Family / Biography
1957 / 135 minutes
Charles Lindbergh’s 1927 flight wasn’t the first to cross the North Atlantic. That was accomplished 8 years earlier, in May of 1919, by a crew of United States Navy aviators flying in a biplane equipped with floats. The floats were so it could land on the water, which it did a number of times to give the crew time for repairs and rest. Their flight, from New York State to Lisbon, Portugal took 19 days.
That flight has largely been forgotten because it was eclipsed, just two weeks later, by a pair of British aviators, John Alcock and Arthur Brown, teaming up to make the first non-stop flight across the Atlantic. They took a far shorter route, flying from Newfoundland, to Ireland. Their biplane managed the journey in just under 16 hours, crash-landing in a bog the pilots mistook for a suitable landing field. Both men were unharmed.
So why is Charles Lindbergh’s crossing the one best remembered? One reason was the $25,000 Orteig Prize for the first successful non-stop flight from New York to Paris. It had been offered since 1919, but despite a number of efforts over the next 8 years, no one had yet managed to claim it. Another reason was that Lindbergh’s flight was the first solo flight across the Atlantic. And the third reason is related to the first – by flying between two major international cities, New York and Paris, Lindbergh’s flight showed the world that commercial aviation was a real possibility. Just a dozen years later the first commercial transatlantic flights began.
But enough history, how was the film?
Well, if you like Jimmy Stewart, or appreciate biographical films, or enjoy learning even as you’re entertained, or have wanted to know more about Charles Lindbergh, or wanted a nice family film, then you’re sure to enjoy The Spirit of St. Louis.
The film is named after Lindbergh’s plane, and the story begins on the night before his journey begins. Even as “Slim” is tossing and turning, trying to catch some sleep before he begins what could be a 40-hour flight, he starts remembering what led him to this point. We see, in these flashbacks, and others that take place during the flight, how Lindbergh first bought his first plane, how he handled his job as a mail aviator in terrible weather conditions, how he convinced a group of St. Louis businessman to back his transatlantic attempt, and how the Spirit of St. Louis was designed and built.
Some of these recollections are told to a stowaway – a fly who comes along for the first part of the flight. It’s a charming device, which our kids really enjoyed – Lindbergh points out to the fly where they are on the map and how long they’ve been flying. I was even a little disappointed when the fly decides he’d prefer to stay on this side of the Atlantic, and takes his leave out the open cockpit window.
For some kids and adults, used to more frenetic action, the pacing might strike them as a bit slow. The film is also long, at more than two hours, and I suspect it might have lost our kids’ attention if we hadn’t watched it in two separate chunks. But broken up that way, it kept the attention of our whole family from 4 to 46.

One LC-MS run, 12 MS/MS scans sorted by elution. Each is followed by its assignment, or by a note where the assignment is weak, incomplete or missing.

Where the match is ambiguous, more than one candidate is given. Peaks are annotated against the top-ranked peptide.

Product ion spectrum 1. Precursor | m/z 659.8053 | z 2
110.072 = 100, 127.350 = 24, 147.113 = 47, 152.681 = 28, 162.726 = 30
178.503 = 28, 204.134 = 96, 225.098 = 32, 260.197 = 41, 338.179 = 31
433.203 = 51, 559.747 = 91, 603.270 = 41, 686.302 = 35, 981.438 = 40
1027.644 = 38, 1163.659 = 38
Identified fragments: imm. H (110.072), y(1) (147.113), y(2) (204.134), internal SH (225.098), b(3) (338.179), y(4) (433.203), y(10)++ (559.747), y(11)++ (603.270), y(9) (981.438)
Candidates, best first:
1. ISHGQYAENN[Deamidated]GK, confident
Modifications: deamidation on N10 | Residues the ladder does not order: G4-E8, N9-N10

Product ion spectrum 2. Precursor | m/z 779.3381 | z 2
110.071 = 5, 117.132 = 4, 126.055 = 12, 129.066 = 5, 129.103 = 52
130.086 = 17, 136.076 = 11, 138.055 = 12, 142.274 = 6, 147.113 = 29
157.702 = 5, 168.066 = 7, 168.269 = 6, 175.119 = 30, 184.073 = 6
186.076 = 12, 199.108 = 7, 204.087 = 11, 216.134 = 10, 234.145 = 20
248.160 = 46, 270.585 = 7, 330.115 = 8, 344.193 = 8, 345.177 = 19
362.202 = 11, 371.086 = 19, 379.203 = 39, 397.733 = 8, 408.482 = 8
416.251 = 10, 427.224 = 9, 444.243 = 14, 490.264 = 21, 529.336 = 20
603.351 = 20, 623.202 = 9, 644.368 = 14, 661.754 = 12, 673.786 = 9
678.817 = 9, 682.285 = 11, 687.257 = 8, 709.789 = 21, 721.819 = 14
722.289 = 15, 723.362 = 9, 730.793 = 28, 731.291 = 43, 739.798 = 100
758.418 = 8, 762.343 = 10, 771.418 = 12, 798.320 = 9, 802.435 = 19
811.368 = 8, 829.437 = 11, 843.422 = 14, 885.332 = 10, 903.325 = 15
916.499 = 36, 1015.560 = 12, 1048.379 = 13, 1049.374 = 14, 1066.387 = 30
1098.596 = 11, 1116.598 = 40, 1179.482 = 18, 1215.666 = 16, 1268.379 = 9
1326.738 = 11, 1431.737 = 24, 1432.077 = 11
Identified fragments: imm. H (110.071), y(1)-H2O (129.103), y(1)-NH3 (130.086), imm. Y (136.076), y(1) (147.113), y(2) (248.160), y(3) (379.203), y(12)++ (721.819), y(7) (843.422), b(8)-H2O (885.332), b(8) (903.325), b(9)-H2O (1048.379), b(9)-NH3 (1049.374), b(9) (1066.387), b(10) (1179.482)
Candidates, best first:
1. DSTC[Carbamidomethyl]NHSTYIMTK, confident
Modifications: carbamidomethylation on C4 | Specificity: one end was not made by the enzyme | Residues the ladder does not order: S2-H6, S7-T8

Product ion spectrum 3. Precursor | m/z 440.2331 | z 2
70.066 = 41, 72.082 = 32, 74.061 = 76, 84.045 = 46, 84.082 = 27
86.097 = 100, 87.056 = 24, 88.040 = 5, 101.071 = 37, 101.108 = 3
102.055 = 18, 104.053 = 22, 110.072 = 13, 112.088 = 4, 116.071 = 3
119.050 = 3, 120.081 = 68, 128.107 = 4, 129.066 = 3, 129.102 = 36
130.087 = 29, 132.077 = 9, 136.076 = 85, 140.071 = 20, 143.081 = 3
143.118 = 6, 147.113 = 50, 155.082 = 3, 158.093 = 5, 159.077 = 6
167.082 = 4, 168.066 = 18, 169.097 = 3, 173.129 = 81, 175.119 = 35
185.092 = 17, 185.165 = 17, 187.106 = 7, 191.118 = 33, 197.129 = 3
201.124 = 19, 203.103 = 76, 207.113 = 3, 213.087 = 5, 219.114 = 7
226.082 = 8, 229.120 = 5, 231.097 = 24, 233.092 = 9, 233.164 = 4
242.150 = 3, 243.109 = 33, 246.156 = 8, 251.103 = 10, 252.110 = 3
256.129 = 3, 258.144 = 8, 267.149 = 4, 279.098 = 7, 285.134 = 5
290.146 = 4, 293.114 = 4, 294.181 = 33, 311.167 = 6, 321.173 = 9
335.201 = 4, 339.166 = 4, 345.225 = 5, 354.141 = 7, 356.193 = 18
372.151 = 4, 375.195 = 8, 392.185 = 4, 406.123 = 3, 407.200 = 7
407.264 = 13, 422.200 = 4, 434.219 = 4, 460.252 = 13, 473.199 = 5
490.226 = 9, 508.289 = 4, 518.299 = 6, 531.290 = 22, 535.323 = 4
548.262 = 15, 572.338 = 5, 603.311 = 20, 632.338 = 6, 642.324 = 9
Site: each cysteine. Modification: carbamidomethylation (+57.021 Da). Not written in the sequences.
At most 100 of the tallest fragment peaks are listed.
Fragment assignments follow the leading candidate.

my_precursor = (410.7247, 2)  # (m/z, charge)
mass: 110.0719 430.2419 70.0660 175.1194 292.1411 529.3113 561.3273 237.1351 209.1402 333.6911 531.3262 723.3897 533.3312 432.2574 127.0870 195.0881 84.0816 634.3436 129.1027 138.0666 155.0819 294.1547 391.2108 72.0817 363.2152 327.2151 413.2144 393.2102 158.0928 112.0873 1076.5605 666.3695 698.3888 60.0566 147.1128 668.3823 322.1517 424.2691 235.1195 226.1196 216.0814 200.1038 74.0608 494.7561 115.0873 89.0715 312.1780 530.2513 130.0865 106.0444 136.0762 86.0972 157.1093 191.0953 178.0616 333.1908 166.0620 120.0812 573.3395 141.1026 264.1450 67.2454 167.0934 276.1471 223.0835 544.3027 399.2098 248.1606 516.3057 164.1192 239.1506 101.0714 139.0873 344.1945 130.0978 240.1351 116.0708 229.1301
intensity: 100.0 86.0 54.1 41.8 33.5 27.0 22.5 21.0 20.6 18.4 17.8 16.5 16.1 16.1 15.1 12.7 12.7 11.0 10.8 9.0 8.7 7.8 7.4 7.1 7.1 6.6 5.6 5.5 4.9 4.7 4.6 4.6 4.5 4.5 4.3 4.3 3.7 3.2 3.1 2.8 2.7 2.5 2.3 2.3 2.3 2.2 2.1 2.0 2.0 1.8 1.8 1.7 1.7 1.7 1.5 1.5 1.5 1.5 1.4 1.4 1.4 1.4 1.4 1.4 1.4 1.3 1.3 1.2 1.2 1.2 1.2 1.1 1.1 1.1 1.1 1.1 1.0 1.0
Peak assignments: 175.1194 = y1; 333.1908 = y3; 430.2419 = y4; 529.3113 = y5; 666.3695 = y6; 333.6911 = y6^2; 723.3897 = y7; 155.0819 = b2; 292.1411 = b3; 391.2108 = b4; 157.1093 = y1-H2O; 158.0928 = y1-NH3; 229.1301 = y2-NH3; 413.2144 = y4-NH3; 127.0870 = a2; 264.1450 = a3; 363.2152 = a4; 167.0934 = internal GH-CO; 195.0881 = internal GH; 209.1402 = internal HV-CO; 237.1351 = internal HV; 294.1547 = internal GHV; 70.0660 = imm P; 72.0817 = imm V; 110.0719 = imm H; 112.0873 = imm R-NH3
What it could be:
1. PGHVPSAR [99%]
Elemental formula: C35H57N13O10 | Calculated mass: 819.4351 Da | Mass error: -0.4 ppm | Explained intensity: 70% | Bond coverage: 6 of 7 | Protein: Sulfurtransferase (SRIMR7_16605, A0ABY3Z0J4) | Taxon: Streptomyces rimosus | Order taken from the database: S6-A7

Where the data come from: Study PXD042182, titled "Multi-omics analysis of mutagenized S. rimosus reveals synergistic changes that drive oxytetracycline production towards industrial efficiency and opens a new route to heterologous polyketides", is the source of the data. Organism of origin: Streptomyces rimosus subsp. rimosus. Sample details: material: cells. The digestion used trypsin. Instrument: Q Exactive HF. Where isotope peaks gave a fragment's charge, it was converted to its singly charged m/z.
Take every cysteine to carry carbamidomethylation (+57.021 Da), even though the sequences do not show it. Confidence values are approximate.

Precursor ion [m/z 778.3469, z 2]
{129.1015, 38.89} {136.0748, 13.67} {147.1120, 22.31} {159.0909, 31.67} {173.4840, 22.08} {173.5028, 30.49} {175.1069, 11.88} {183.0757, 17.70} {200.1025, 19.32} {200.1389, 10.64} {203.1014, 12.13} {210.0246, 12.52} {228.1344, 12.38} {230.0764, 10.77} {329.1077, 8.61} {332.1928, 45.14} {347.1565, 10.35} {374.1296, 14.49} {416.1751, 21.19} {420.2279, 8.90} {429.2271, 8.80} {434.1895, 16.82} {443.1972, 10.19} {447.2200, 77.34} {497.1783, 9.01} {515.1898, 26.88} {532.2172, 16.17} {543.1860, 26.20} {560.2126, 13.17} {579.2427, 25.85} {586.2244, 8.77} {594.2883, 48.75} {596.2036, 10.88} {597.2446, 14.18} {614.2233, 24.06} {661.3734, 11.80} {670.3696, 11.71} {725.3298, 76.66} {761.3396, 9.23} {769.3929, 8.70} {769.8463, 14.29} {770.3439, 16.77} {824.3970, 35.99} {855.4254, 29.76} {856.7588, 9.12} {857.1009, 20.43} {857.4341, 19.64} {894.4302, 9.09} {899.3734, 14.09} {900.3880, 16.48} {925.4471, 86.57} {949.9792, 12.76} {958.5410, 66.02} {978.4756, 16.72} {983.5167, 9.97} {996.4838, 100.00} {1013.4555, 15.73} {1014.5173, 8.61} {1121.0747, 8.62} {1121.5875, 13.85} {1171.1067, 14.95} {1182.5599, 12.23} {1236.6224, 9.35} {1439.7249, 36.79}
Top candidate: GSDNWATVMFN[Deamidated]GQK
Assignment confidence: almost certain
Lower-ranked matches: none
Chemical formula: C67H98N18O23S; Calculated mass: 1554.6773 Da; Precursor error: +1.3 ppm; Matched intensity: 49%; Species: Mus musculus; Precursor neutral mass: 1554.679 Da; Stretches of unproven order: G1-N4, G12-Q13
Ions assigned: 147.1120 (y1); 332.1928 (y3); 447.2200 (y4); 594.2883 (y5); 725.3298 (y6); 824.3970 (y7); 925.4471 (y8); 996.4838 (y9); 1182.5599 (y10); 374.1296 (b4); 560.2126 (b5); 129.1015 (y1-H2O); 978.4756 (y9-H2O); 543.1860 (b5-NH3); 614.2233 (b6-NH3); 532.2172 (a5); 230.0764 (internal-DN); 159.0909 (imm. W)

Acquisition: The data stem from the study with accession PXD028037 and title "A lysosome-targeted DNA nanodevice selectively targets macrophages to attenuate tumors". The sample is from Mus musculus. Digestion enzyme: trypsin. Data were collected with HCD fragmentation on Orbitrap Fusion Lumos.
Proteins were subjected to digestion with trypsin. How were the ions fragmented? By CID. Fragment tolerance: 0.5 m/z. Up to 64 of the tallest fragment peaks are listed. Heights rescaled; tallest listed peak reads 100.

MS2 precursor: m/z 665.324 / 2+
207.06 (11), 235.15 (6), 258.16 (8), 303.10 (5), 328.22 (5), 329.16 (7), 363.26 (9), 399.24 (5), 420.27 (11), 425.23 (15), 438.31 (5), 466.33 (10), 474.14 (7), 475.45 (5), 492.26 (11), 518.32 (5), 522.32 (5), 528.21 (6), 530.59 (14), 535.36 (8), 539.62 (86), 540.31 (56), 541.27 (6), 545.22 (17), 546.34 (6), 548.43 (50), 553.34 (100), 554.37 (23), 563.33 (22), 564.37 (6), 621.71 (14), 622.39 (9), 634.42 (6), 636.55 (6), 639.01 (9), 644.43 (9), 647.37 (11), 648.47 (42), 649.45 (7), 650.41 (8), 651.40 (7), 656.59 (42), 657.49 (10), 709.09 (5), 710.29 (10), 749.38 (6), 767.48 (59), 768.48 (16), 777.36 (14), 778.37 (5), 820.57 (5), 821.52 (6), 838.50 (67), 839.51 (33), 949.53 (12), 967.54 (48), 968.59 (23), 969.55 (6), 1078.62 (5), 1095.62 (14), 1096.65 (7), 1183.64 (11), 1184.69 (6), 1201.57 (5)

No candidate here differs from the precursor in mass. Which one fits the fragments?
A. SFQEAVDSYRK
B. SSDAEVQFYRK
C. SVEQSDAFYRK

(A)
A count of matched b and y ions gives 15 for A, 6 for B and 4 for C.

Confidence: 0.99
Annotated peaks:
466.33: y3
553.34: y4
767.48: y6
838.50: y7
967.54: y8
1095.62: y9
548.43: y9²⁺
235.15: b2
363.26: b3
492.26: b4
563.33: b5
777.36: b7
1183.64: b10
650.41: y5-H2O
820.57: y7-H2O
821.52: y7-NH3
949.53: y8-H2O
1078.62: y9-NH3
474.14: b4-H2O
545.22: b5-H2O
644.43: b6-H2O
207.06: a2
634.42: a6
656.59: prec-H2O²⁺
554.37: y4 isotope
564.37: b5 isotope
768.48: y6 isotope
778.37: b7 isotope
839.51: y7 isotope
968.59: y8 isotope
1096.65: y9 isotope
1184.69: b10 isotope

The topic matter of the film raises a few issues that could be worth talking about with the kids. The first is hero-worship. Lindbergh had drive, skill, and charisma – we can’t help but root for him. But what the film doesn’t get into is his failings – he had several affairs. Of course, our kids don’t need to know all about that, but it is good to remember that our heroes have feet of clay, so we should not put them on a pedestal.
Another topic worth a discussion is, what sort of risk is appropriate? Lindbergh was probably not a Christian and likely an agnostic, so he wasn’t assessing risk from a Christian perspective. But we can. And in light of the other pilots who had died earlier trying this same flight, was it a good and worthy thing for Lindbergh to attempt? Or was he treating carelessly the life that God had entrusted to his stewardship? Questions worth discussing.
Finally, Lindbergh’s religious views do come up, briefly in the film. Lindbergh was a private man, so his religious views seem hard to nail down, but he wasn’t an orthodox Christian. However it’s said he flew combat missions in World War II with a New Testament, and later spoke of the importance of Jesus’ ethics. In the film his muddled thinking about God comes up in a few brief scenes. First, Lindbergh notes that when he flies he doesn’t ask God for help. A Roman Catholic priest tries to set him right, and later on a friend superstitiously sneaks a St. Christopher’s Medal on the flight for good luck (the medal is thought, by Catholics, to ask the saint to bless a traveler’s journey). Finally, as he is at the end of his flight, sleep-deprived and unsure he can land it, he tries to recall one of the priest’s prayers, and ends up simply crying out to God for help. This confusion about God might be surprising to very young viewers, and worth a discussion.
The 49-years-old Jimmy Stewart was playing a man 24 years his junior, and if Lindbergh seems a little older than 25, Stewart still pulls it off. This is an interesting bit of history, charmingly acted. Another good one for the whole family.